The Wall Street Journal published an op-ed this week in which Bill Aulet—former professional basketball player and current director of Sloan’s Martin Trust Center for MIT Entrepreneurship—addresses what he sees as the youthful state of entrepreneurial education. Citing a tendency to fill the “intellectual and scholarly vacuum” with overly mythologized start-up anecdotes, Aulet says that entrepreneurial education has yet to come into its own. He adds that although it “will never be fully like law, medicine, or accounting, colleges need to start thinking of entrepreneurship as a discipline that demands similar academic rigor.”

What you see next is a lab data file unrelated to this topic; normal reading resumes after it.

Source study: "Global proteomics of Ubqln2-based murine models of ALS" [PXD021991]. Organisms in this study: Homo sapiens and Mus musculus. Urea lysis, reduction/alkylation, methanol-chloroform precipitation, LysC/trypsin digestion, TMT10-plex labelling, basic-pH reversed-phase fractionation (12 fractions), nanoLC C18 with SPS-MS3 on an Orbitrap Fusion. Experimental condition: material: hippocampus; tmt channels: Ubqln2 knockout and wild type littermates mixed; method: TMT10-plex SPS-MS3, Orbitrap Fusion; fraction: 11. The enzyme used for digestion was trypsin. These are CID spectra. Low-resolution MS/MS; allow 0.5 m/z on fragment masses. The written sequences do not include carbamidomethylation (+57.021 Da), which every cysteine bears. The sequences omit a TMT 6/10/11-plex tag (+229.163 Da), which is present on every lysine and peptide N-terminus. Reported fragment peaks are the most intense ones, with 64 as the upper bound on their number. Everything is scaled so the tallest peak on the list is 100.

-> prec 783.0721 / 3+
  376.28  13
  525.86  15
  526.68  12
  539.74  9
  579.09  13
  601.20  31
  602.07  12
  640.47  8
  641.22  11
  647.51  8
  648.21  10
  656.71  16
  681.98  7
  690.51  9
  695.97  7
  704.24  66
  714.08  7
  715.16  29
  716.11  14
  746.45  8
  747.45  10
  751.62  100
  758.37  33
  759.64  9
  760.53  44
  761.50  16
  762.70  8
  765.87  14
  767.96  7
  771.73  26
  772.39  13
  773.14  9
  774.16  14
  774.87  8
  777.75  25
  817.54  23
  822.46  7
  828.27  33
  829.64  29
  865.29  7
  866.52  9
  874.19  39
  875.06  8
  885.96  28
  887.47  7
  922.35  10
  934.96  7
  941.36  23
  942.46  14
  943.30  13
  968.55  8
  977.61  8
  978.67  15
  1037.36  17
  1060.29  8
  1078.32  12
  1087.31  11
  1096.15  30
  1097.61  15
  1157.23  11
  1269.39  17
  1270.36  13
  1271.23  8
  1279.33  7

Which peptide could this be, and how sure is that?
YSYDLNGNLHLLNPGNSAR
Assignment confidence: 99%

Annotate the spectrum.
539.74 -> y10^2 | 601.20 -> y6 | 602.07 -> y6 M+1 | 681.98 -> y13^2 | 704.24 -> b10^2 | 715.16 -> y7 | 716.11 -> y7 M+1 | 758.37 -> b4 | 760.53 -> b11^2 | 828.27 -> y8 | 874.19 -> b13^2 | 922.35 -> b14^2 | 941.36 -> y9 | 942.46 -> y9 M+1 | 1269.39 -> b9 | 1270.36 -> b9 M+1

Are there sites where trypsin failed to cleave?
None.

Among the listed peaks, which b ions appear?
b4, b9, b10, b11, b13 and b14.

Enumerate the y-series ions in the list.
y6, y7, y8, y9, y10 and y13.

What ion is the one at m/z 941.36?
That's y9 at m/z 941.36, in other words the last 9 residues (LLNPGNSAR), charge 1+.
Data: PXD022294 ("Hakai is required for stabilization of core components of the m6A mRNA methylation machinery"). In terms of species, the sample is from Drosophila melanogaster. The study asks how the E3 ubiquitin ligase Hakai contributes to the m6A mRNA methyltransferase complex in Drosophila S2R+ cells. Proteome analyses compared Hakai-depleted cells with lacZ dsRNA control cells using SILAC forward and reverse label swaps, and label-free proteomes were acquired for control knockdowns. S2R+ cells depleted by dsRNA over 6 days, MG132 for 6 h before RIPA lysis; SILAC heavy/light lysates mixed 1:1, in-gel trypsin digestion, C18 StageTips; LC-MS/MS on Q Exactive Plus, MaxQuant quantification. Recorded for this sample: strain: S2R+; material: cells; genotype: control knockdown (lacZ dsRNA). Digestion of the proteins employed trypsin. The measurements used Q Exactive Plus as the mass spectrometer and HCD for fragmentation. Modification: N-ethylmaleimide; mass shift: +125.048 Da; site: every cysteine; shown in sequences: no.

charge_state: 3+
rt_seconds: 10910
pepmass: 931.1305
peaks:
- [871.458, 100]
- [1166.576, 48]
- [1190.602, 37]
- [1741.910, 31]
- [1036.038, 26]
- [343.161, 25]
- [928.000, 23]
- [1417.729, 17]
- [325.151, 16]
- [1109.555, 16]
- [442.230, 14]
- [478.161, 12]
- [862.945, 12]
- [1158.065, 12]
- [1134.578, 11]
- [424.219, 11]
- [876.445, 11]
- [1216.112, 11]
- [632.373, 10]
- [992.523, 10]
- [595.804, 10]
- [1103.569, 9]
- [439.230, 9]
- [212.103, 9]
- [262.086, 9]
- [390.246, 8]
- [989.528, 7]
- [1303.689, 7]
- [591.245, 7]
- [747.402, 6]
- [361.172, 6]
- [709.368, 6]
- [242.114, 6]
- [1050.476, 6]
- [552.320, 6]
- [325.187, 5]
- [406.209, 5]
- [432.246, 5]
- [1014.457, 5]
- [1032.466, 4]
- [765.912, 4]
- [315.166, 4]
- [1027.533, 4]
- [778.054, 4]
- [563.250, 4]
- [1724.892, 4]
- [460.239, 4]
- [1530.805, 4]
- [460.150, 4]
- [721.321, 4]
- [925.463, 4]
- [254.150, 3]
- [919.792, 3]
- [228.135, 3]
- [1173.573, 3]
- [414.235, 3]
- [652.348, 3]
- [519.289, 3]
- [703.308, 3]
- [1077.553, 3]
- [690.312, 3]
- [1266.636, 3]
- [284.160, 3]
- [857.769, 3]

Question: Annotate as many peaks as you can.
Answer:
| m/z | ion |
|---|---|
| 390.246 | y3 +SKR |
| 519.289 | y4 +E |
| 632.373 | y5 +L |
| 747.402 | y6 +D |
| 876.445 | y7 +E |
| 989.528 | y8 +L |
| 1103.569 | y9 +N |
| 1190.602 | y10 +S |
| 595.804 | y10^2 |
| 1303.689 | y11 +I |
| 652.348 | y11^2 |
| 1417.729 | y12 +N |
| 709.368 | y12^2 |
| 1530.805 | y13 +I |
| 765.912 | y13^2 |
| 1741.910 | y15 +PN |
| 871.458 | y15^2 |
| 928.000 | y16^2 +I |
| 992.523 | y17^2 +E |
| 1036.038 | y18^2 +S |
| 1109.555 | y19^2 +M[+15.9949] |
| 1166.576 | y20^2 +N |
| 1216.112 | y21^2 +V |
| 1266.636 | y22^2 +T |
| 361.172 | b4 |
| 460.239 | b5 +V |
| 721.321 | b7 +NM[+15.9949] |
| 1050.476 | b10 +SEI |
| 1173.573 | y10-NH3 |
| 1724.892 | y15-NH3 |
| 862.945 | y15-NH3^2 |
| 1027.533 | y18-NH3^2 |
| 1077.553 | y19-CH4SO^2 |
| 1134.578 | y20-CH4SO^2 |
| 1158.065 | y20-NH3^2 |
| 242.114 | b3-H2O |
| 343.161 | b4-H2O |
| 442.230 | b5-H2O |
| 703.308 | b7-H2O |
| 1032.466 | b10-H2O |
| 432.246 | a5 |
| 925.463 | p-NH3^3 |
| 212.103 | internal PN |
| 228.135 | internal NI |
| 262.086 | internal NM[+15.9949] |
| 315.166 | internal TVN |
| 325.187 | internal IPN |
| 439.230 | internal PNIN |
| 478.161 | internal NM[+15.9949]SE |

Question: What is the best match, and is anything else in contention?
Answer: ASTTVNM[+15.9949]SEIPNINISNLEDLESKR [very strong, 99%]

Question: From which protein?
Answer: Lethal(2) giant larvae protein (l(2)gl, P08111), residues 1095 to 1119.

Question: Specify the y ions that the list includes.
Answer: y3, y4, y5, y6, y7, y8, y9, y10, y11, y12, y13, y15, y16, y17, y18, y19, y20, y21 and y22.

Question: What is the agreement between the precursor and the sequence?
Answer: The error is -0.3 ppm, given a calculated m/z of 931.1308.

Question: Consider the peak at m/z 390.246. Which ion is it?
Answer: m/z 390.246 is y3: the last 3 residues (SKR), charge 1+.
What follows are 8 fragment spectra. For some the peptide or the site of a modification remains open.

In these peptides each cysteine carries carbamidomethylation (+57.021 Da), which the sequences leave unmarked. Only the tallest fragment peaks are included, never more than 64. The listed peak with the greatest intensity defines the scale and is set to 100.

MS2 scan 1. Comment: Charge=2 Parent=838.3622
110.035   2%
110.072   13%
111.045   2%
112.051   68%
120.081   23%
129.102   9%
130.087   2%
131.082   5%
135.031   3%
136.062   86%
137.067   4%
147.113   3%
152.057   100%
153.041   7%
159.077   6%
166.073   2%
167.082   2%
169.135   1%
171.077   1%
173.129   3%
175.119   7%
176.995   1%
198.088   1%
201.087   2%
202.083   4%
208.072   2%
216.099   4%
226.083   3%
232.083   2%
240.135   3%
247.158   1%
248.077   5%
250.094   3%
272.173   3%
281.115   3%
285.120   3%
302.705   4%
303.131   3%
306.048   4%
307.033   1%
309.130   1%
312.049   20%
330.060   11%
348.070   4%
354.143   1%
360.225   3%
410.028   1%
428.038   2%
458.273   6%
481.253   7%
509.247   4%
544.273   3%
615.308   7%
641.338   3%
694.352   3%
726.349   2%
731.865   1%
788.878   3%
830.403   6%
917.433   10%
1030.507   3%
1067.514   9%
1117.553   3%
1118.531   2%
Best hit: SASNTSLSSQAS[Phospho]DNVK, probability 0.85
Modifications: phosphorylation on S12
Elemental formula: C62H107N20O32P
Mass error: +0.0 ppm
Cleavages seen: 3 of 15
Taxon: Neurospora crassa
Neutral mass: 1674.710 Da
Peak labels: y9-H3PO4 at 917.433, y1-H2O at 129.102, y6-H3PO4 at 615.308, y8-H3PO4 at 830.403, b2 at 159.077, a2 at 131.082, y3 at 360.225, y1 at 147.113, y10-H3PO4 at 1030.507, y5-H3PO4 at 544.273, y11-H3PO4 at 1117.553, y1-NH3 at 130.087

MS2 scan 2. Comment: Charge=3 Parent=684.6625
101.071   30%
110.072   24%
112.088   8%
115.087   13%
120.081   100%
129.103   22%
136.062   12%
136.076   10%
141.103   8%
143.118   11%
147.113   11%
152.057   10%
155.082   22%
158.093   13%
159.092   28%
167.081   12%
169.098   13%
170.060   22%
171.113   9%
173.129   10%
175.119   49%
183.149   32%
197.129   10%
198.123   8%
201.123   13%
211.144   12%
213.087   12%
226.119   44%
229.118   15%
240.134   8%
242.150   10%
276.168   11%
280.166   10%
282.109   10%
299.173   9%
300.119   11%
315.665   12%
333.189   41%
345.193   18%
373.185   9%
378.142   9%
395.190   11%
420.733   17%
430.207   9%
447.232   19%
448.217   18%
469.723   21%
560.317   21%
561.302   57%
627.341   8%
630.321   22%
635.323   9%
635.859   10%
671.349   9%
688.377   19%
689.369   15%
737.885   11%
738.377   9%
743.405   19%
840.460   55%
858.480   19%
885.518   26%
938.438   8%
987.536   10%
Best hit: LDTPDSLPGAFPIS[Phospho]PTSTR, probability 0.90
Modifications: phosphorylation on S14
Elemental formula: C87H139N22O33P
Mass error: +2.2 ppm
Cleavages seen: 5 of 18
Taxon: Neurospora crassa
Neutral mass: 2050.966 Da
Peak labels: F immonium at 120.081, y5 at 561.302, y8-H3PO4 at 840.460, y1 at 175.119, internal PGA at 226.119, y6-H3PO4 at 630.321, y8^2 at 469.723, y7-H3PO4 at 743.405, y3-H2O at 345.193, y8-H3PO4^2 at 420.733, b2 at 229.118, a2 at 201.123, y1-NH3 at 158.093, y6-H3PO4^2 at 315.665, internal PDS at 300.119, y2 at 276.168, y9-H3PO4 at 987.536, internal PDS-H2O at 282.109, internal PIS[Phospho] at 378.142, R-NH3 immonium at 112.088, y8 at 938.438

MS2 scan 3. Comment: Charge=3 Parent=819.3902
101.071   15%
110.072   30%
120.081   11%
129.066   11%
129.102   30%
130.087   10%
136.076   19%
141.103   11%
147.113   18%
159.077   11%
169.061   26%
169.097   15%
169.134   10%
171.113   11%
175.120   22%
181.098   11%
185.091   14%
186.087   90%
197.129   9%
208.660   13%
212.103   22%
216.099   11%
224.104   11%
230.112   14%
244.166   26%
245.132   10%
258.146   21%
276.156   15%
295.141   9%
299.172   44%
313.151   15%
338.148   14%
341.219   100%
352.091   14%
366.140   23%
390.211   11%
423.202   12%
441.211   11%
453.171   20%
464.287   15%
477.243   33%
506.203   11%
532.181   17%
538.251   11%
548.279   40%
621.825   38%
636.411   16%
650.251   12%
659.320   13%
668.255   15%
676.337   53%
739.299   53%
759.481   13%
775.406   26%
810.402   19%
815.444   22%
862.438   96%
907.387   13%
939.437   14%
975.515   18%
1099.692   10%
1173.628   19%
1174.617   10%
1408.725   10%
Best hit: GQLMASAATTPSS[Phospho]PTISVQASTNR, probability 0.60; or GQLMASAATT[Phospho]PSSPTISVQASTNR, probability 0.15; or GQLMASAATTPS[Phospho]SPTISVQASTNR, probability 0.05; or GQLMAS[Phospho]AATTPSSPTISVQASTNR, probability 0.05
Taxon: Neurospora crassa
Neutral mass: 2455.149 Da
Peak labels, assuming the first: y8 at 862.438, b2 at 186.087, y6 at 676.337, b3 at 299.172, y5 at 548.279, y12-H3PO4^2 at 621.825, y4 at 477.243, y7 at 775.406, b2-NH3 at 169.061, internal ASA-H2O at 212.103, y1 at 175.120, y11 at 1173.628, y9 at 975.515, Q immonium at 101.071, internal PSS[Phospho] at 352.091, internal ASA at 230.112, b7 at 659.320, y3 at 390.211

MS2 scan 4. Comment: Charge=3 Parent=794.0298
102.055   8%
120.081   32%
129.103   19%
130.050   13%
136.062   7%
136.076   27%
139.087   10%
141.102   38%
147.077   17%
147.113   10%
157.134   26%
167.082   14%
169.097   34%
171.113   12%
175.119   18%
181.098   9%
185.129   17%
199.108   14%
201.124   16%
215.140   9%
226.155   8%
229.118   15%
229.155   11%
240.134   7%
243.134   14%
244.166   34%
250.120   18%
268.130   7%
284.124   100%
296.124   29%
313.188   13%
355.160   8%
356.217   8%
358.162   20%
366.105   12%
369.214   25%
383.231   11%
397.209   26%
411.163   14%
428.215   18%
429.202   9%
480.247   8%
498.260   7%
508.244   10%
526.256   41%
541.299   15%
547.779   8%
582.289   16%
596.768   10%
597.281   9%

Yet despite the increasing popularity of viewing entrepreneurship as a lucrative career path, it remains one of the smallest sectors in which newly minted MBAs actually choose to work. Only 6.5% of MIT Sloan’s Class of 2012 (26 MBAs) reported starting their own business after graduation—and 6.5% was actually quite high compared with the numbers at other top ten schools. Perhaps, as Aulet suggests, schools need to do a better job of imparting the sort of skills and resources that translate to real world success. Another issue may be that too many MBAs are busy paying back the student loan money they spent on weekend party trips to Iceland and Moscow and need to find jobs that will allow them to pay down their student loans immediately.